Students Build Augmented and Virtual Reality Plant Models to Understand the Role of Design in STEM
Our project will examine if the inclusion of art and design in STEAM projects does in fact improve under-served urban and rural Missouri students’ attitudes towards STEAM subjects and interests in STEM careers.
This exploratory project will study the integration of science, design and advanced technology in high school education through a set of innovative learning experiences in the context of plant science using augmented and virtual reality (AVR) technologies. Underrepresented and underserved students from both urban and rural communities will have access to novel educational tools while learning how to create 3D models of different parts of plants in small collaborative teams. With the support of instructors, mentors and scientists, students will acquire skills in the use and applicability of AVR technology, 3D design and plant science. As part of the learning experience, students will also be exposed to the process of plant science research. Researchers will engage students to learn about plant science through AVR experiences to understand everyday plants in their own lives and communities. The project will contribute to the emerging body of knowledge on innovative technological teaching tools and best practices. This project is funded by the Innovative Technology Experiences for Students and Teachers (ITEST) program, which supports projects that build understandings of practices, program elements, contexts and processes contributing to increasing students' knowledge and interest in science, technology, engineering, and mathematics (STEM) and information and communication technology (ICT) careers.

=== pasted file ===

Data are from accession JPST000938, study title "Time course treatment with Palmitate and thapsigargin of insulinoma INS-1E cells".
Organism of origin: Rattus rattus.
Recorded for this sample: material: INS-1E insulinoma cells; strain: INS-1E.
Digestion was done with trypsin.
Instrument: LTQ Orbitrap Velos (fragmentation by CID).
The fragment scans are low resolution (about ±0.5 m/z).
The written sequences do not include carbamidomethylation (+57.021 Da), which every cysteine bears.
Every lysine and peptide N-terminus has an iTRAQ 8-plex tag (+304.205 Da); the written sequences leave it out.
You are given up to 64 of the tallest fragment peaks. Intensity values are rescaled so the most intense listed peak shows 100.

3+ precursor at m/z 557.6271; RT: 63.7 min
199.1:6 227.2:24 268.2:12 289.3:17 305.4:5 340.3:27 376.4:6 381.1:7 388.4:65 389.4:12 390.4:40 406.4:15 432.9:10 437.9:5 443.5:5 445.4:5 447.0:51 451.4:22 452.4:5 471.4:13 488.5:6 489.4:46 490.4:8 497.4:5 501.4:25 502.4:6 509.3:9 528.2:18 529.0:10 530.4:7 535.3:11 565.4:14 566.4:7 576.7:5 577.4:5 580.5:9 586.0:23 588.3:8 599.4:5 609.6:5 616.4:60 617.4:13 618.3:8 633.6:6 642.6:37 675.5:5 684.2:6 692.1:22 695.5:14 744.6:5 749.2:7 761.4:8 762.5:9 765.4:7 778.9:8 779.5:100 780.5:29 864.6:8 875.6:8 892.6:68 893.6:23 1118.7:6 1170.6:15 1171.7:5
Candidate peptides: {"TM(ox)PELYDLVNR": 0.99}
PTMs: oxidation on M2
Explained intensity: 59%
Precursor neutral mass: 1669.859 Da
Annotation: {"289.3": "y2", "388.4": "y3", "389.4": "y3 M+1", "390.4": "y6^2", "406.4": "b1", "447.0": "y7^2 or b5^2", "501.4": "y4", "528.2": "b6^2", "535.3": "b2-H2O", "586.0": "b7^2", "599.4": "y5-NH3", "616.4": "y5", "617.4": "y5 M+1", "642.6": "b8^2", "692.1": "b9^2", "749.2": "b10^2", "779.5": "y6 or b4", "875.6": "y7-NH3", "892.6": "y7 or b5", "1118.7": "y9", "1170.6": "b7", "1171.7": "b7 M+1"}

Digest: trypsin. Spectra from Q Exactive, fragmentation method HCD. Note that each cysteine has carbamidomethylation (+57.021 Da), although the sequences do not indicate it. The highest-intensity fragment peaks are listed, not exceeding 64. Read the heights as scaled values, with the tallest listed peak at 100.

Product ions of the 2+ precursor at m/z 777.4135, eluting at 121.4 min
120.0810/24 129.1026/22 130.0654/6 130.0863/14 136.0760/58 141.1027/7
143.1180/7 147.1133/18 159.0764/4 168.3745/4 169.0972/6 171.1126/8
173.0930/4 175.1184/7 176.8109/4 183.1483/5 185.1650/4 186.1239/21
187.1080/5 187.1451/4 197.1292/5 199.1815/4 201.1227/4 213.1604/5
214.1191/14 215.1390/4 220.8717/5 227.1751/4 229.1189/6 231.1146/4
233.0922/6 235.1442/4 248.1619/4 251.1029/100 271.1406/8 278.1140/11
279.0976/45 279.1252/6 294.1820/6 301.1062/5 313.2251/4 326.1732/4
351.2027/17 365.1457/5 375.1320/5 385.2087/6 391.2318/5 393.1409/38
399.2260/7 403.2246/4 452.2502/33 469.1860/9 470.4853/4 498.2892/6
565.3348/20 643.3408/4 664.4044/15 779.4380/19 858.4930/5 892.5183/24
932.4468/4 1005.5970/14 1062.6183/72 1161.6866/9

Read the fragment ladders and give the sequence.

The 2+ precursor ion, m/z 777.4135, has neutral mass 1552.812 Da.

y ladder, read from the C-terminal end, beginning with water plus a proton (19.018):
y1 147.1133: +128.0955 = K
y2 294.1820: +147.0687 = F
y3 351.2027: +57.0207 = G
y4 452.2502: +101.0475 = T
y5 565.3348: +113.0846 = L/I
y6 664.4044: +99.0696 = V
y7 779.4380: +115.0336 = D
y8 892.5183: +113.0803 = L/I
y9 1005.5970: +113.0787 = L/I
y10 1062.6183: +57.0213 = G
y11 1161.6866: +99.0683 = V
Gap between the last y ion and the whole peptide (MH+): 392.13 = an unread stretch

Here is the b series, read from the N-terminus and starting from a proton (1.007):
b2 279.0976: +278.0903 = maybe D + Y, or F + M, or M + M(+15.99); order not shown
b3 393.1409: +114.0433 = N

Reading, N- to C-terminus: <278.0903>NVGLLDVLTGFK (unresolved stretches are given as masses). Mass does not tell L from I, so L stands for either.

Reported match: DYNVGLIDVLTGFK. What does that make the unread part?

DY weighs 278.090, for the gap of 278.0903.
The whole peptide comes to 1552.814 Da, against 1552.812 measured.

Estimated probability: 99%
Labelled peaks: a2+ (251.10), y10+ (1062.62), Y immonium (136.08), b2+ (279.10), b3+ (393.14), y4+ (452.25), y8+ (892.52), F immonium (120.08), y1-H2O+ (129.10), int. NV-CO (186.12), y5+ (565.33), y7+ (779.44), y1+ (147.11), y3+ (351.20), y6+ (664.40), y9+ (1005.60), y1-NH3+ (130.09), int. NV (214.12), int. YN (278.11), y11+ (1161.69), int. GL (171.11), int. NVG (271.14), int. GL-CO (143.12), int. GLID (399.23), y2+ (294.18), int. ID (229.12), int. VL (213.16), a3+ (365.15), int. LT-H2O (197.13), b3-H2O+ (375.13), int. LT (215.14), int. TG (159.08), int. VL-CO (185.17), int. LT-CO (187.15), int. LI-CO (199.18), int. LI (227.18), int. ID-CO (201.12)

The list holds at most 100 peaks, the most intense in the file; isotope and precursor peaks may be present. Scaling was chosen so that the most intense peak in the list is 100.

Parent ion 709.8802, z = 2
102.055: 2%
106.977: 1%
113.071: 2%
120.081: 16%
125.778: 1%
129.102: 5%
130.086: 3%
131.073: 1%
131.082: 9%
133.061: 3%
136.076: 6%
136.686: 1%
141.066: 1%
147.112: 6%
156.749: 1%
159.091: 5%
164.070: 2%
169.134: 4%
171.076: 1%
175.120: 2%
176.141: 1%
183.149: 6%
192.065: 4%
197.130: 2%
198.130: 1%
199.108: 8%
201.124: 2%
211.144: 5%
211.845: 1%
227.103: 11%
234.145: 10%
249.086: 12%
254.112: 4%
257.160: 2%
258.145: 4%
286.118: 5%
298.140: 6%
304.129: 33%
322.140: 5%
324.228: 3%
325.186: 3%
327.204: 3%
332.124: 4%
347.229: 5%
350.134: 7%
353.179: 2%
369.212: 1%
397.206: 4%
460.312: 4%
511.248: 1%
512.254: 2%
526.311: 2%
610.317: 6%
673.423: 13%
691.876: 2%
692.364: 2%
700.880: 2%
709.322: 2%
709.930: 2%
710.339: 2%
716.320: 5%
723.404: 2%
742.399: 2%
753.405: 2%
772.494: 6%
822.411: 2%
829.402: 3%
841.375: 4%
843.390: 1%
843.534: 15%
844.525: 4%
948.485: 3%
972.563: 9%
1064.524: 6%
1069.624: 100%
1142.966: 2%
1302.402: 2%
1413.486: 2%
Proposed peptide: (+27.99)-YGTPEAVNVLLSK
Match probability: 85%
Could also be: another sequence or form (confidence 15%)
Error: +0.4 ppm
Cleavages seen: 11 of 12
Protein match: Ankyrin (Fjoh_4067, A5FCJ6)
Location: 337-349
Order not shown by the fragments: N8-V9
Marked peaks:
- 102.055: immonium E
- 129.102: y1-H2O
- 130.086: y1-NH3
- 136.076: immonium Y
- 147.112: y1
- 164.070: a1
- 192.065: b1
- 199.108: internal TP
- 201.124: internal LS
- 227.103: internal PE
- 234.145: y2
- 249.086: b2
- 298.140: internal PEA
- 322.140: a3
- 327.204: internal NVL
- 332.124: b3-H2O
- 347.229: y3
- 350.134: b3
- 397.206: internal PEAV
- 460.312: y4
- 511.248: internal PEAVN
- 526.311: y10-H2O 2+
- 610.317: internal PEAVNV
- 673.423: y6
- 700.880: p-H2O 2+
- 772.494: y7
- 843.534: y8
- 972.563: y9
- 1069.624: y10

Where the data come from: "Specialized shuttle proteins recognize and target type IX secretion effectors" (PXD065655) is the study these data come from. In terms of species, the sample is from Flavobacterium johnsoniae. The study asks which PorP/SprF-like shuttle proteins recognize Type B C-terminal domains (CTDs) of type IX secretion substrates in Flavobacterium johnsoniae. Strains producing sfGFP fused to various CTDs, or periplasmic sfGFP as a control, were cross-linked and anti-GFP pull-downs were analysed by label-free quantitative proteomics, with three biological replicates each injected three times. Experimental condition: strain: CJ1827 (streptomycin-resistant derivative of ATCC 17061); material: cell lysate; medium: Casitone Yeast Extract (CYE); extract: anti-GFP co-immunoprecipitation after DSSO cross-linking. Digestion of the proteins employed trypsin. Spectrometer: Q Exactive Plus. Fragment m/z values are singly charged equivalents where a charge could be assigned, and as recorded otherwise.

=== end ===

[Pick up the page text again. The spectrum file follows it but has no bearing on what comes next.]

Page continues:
The four major objectives of this project are to (1) integrate art and design into STEM education, (2) apply AVR technology to advance plant science education through the use of novel tools and methodologies, (3) inspire interest in STEM careers among underserved and underrepresented students and provide them with skills for a future STEM career, and (4) foster knowledge and appreciation of plant science among high school students. Researchers will form teams of learners who are interested in either STEM or art to work together collaboratively in integrating design and technology within the same science project. Students? projects are focused not only on the final products but also on the artistic and scientific creative process. The project team will examine whether and how this innovative intervention inspires creative learning, develops critical thinking and problem-solving skills, supports concepts of innovation, and allows students to connect to real-life situations impacting STEM career paths. Students will interact with researchers and present their own projects at a symposium that will horn student?s professional skills at preparing presentations for the public outside the comfort zone of their schools. They will also have the opportunity to attend the NSTA (National Science Teachers Association) annual conference and present posters on their experiences. These serve as opportunities to broaden students? view of future career opportunities and to establish a network of future mentors. Project assessment will include surveys of student attitudes towards and interests in STEM careers before, during, and after their participation in the project. Researchers will also test and validate a botanical content inventory with high school students to study their plant content knowledge gains. The AVR plant science 3D models produced by the project will be made available for educators around the globe.